Wednesday, September 17, 2014

People's Climate March

This was my favorite poster among the examples at Occupy. It emphasizes the child and it reminds me of childhood, when I looked at the cars parked in front of the house and wondered why we needed so many cars. We lived in a small town where everything was in walking distance. Why did we need all these cars? And how could all of this work out? If everybody needs a car, I asked, and if all these cars burn gas, where does all the smoke go? "Stop asking so many questions," they explained.

Monday, September 15, 2014

Ignorant, uneducated athletes

They are worshipped as football superstars even though they are ignorant, uneducated brutes in real life.

Ray Rice's PR handlers hold a press conference so that Rice can express regret at getting caught on tape while knocking his girlfriend unconscious. He says:
One thing I can say is that sometimes in life, you will fail. But I won’t call myself a failure. Failure is not getting knocked down; it’s not getting back up.
 Adrian Peterson's reported text messages, before he was arrested for beating his four-year-old son, which included injury to the child's scrotum:
Peterson also acknowledged injuring the child’s scrotum, noting, “Got him in nuts once I noticed. But I felt so bad, n I’m all tearing that butt up when needed! I start putting them in timeout. N save the whooping for needed memories!”

According to police, Peterson also texted , “Never do I go overboard! But all my kids will know, hey daddy has the biggie heart but don’t play no games when it comes to acting right.”
P.S. from Salon:
Minnesota Vikings running back Adrian Peterson was indicted late last week on a charge of beating his young son with a switch.

So what did this fan, spotted at a Vikings game today by Kim Johnson, a Minneapolis TV anchor at WCCO, decide to wear to the stadium?

That’s right: A Peterson shirt and a switch.

Thursday, September 11, 2014

Nine Eleven

[Charles P. Pierce]
What happened in New York 13 years ago deranged a nation that was almost begging to be deranged. The Soviet Union was gone. Grenada, Panama, the First Gulf War, the Balkans, in all these places where we made war, we had what were essentially walkover victories. We had no geopolitical enemies, no country strangling our trade, or impressing our seamen, or bombing our Pacific fleet, or pointing nuclear missiles at our cities any more. Then the planes hit the towers, and the towers came down, and we had an enemy again. We declared war on a tactic. We declared war on "terror." The concept was so patently absurd that dozens of other absurdities naturally flowed from it, the most glaring of which was the preposterous and mendacious case made for our invasion and occupation of Iraq. We jumped at shadows, heard voices in our heads, ducked and covered and lost our minds, and there were people in positions of power who were happy to oblige us for their own political and economic benefit.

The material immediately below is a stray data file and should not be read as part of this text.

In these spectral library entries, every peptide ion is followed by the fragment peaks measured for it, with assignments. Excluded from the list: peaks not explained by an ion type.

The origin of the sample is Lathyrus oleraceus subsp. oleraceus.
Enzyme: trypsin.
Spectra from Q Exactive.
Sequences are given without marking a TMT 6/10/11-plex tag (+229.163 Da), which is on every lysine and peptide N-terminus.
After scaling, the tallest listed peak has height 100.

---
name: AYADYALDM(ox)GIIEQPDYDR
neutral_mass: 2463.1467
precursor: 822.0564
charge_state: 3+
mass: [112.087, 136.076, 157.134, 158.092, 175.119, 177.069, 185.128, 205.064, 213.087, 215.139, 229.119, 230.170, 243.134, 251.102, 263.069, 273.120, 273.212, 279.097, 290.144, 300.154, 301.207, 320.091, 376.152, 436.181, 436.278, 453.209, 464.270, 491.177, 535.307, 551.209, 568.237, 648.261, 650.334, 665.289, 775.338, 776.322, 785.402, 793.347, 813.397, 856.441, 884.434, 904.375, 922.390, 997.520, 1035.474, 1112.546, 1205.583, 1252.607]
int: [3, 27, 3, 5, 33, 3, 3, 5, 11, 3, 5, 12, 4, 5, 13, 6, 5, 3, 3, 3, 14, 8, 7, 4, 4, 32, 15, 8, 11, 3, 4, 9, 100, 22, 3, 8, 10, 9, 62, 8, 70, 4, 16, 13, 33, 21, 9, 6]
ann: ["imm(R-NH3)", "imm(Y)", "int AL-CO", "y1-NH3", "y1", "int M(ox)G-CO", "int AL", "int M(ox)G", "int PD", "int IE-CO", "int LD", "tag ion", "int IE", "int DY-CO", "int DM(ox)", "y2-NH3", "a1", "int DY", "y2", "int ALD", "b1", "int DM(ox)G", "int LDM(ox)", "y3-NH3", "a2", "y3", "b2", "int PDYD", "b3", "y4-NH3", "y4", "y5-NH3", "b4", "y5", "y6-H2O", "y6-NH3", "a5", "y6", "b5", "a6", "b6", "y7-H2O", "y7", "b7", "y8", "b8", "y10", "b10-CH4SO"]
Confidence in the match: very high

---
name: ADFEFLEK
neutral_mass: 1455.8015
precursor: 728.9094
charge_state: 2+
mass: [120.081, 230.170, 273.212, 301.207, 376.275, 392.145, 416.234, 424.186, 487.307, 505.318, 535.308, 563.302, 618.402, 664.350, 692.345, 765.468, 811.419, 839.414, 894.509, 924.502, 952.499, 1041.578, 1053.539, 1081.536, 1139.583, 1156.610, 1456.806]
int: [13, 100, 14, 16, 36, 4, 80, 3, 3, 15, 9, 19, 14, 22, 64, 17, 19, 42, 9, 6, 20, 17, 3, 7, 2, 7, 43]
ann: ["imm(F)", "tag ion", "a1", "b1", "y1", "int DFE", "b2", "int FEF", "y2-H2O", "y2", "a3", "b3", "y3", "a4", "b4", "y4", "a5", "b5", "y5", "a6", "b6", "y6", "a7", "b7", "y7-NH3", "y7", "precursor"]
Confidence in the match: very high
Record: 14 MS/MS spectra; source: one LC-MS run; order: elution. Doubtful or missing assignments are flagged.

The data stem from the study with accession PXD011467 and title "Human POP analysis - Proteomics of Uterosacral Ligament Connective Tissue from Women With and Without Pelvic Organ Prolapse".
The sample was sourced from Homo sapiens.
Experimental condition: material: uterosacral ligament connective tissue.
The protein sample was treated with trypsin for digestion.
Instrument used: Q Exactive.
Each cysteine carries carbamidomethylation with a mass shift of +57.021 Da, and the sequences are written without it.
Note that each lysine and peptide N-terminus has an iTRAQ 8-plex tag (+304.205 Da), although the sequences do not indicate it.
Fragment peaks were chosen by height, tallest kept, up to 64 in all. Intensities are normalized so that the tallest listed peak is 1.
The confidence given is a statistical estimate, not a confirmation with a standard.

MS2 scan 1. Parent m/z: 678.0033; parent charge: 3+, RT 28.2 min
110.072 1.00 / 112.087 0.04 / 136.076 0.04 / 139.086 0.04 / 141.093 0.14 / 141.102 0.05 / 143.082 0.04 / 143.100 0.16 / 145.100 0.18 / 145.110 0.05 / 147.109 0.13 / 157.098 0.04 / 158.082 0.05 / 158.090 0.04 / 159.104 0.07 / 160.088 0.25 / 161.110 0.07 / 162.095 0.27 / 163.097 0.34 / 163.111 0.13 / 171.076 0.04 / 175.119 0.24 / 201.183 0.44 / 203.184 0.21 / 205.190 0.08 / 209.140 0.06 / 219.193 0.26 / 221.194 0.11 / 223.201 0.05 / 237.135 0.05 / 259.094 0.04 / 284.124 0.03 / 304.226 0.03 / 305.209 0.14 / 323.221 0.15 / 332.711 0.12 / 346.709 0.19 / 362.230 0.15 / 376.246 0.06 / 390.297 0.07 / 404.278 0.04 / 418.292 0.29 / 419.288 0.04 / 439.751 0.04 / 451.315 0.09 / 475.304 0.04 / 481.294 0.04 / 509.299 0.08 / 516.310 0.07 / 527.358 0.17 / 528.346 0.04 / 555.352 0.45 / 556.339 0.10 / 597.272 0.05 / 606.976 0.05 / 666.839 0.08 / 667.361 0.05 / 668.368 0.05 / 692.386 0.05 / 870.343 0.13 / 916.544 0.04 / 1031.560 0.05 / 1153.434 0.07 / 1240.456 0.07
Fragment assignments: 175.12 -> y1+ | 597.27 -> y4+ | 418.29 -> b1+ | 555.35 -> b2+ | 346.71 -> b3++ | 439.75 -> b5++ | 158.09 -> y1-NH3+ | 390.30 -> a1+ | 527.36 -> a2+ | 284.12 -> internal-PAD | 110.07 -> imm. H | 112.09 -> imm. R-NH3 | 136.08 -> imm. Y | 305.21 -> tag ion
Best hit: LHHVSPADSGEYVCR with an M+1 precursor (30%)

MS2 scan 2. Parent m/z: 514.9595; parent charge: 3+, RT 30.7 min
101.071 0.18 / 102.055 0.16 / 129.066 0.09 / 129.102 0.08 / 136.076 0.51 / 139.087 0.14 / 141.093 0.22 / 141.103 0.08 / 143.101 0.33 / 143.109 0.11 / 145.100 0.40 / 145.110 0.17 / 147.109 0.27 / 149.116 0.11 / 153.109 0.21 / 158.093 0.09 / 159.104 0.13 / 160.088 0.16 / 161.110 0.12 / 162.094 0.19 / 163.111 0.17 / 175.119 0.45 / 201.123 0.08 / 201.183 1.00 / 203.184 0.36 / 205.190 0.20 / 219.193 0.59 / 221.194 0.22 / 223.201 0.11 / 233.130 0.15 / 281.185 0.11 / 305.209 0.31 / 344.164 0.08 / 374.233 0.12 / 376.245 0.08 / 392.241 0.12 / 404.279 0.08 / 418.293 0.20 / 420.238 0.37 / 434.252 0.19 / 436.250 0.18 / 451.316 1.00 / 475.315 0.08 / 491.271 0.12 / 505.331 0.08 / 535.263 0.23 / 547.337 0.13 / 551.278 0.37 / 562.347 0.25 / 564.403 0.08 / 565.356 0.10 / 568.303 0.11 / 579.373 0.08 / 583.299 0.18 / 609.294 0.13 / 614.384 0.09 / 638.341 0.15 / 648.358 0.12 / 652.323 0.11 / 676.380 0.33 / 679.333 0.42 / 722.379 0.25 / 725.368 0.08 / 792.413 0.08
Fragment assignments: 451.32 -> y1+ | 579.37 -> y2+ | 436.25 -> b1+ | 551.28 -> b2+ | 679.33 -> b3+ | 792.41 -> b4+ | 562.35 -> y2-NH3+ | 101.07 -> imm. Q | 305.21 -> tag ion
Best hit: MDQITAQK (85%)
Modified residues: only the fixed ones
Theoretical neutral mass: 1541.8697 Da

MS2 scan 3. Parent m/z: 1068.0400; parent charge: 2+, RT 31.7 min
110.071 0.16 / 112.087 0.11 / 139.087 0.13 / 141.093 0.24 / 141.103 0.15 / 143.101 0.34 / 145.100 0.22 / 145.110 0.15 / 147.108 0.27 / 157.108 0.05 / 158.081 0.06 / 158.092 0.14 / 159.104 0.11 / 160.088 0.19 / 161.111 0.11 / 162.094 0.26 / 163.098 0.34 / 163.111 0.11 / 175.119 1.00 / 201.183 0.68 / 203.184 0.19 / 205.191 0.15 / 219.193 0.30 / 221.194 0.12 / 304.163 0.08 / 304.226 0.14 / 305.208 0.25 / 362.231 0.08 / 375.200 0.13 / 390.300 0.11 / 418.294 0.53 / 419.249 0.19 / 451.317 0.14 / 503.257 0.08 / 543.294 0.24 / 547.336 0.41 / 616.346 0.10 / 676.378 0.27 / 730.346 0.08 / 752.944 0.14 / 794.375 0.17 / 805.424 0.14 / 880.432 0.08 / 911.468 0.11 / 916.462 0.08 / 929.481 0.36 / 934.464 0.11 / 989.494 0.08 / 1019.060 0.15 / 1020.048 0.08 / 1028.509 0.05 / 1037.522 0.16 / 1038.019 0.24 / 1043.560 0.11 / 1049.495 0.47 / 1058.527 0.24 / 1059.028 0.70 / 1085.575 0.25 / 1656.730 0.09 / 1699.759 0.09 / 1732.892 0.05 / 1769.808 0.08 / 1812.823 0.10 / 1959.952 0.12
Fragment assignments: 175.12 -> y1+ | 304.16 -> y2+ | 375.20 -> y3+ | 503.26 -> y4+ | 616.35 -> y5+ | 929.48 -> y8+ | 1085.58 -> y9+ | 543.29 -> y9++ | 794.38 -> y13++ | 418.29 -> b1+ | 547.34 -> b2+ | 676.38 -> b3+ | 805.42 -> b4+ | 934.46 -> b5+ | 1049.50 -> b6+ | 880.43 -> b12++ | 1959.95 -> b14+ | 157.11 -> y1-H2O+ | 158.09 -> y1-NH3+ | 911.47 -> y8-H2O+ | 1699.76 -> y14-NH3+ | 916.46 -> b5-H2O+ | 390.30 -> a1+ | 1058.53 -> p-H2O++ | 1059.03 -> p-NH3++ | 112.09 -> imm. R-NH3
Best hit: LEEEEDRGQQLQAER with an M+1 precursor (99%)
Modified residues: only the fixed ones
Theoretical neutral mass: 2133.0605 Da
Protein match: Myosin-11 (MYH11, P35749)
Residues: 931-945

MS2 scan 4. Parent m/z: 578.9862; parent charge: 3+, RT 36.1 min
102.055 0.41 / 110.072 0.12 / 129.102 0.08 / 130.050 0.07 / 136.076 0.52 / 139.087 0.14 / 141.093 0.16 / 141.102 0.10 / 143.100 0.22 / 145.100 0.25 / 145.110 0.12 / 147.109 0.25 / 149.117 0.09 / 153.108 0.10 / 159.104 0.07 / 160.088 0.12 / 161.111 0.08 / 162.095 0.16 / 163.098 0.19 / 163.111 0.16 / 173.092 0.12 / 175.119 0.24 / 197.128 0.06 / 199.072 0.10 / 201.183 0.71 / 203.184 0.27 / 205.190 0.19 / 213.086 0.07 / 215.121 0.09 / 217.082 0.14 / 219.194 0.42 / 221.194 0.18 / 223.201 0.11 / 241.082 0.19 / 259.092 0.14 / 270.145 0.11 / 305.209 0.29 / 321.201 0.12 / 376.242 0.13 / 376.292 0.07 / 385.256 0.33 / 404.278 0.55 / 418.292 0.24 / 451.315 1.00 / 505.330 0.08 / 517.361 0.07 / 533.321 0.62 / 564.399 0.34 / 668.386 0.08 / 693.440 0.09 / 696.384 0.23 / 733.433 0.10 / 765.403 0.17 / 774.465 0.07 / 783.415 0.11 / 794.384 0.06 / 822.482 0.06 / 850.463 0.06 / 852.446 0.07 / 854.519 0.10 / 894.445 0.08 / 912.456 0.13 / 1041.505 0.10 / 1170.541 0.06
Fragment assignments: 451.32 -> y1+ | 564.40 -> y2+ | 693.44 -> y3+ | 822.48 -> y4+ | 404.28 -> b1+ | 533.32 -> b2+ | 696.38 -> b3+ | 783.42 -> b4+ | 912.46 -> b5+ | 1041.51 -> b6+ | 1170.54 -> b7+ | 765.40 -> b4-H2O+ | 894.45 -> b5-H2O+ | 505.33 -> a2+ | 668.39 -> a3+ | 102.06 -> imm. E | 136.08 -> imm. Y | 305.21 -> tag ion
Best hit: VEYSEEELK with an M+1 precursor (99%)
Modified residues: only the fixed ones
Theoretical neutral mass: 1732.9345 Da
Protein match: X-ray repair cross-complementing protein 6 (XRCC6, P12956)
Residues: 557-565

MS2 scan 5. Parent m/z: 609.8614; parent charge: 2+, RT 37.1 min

This really happened.

Sunday, September 07, 2014

Alice Miller

This is years after the fact, but I would put a tribute on my blog to Alice Miller, author of the book, "The Drama of the Gifted Child." 

This book was exactly like a lighthouse and so it makes sense that I'd come across a link between Alice Miller's website and Light's House:

Alice Miller's Tips for Finding the Right Therapist
"The brilliant Alice Miller's advice on finding a therapist."

Friday, September 05, 2014

Beautiful Cat

Bing (search engine) home page images are stunning sometimes. Kudos to the designers!

Wednesday, August 27, 2014

Fold the Flock

Wikimedia image
"2014 marks the centennial anniversary of the extinction of the Passenger Pigeon. To help remember the Passenger Pigeon, we are folding origami pigeons to recreate the great flocks of 100 years ago."

There's a tidy little video demonstrating the origami folds and a list of schools and organizations that have joined the flock.

Thursday, August 21, 2014

"Wretched Writers Welcome"

Some excellent laughs (via Ackackack on Aug. 18) —

2014 Contest Winners
The Bulwer-Lytton Fiction Contest:
Elizabeth Dorfman of Bainbridge Island, WA, is the 32nd grand prize winner of the Bulwer-Lytton Fiction Contest that that began at San Jose State University in 1982. The contest challenges entrants to compose bad opening sentences to imaginary novels and takes its name from the Victorian novelist George Edward Bulwer-Lytton, who began his Paul Clifford (1830) with “It was a dark and stormy night.“ Although Lytton did not originate the line, he exploited its familiarity to begin his novel, as have several other writers who followed him.
The winner (but check out the other entries):
When the dead moose floated into view the famished crew cheered – this had to mean land! – but Captain Walgrove, flinty-eyed and clear headed thanks to the starvation cleanse in progress, gave fateful orders to remain on the original course and await the appearance of a second and confirming moose.